The Zbigniew Herbert Foundation has announced the laureate of the Zbigniew Herbert International Literary Award 2018. The honour has gone to Nuala Ní Dhomhnaill. The Irish Gaelic language poet is one of a select group of authors, thanks to whom women are ‘regaining a voice’ in modern literature.
A female hero & a small language
Edward Hirsch, chairman of this year’s jury, commented:
The jury is thrilled to announce the Irish-language poet, Nuala Ní Dhomhnaill, as the winner of The Zbigniew Herbert Award 2018. We have chosen a ground-breaking and courageous poet who is both local and international, a poet, who has helped to sustain and remake her language.
The jury recognised that Nuala Ní Dhomhnaill’s creativity is the fulfilment of an artistic act aimed at saving a seemingly-condemned language, a gesture of opposition to cultural unification. Zbigniew Herbert’s outlook comes to mind here in the famous Prayer of Mr Cogito: The Traveller asking one to ‘understand other people, other languages, other suffering’.
The 2018 award laureate said:
I’m absolutely delighted to get the prize because working in a minority language you get so used to being overlooked, even in your own country, that it never even dawned on me that I had a chance. I want to thank the members of the jury very much, not just on my own behalf, but also on behalf of the Irish language.
This year’s laureate was chosen by an international jury composed of poets, essayists, translators and publishers: Yurii Andrukhovych (Ukraine), Edward Hirsch (USA), Michael Krüger (Germany), Mercedes Montana (Spain) and Tomasz Różycki (Poland).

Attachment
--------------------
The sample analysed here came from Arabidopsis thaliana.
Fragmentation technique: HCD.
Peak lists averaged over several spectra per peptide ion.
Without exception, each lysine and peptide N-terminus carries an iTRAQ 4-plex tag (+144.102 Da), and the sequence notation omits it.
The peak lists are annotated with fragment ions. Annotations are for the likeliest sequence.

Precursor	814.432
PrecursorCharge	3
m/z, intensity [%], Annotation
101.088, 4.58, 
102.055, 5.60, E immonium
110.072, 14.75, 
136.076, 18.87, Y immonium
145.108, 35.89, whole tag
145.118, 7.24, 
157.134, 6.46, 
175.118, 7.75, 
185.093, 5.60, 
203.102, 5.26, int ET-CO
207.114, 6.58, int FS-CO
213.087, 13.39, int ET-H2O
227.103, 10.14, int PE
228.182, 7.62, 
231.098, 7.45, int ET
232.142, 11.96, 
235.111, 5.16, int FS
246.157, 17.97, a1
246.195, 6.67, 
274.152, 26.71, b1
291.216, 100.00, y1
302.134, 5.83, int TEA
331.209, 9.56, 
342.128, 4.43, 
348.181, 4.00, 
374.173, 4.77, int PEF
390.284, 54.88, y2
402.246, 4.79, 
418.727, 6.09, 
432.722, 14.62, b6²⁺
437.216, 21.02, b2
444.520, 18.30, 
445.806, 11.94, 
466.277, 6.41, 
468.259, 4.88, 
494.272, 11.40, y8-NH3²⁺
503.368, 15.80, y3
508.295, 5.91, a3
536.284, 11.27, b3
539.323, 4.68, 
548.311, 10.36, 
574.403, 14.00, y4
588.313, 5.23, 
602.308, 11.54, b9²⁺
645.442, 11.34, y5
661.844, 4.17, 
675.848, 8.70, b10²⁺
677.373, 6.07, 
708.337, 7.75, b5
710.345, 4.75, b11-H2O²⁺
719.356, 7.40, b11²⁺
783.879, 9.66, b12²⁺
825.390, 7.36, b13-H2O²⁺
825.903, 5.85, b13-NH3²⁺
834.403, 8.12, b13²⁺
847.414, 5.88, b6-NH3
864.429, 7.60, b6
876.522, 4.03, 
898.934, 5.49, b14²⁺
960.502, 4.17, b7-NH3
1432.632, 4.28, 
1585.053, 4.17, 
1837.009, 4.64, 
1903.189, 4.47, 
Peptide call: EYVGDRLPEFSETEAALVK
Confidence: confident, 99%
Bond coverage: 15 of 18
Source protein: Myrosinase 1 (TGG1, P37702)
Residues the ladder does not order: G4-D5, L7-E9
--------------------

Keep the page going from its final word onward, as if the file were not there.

Yurii Andrukhovych on the justification of the jury’s selection:
The poems by Nuala Ní Dhomhnaill make an extremely strong impression on the reader, by way of their dense intense images, courage of thinking, depth of associations, intonational purity. Nuala Ní Dhomhnaill is an extraordinarily recognisable poet – first of all thanks to the very special expressiveness and formal perfection of her poetical works. Throughout her whole creative life, Nuala Ní Dhomhnaill has been working with a so called ‘small language’ although she absolutely could be successfully working with English. Nevertheless she has chosen Gaelic – the authentic language of Ireland, which probably seems to nowadays be somewhere very close to the edge of disappearance. Such a desperate gesture deserves the highest honours and huge respect. We have to recognise Nuala Ní Dhomhnaill as someone who is like a fearless agent of a universal reanimation service of the Gaelic language.
Defending the right to exist of her ‘small language’, Nuala Ní Dhomhnaill defends – at the same time – the right of Irish women to self-sufficient creativity, for a highly individual, sharply critical approach to the ‘masculine’ social reality of her country. And in that sense the great figure of Zbigniew Herbert, a poet of uncompromising culture and social ethics, seems to be very significant and symbolic. To whom else could be handed over an award in his name, if not to that uncompromising female hero, who Nuala Ní Dhomhnaill without any doubt is?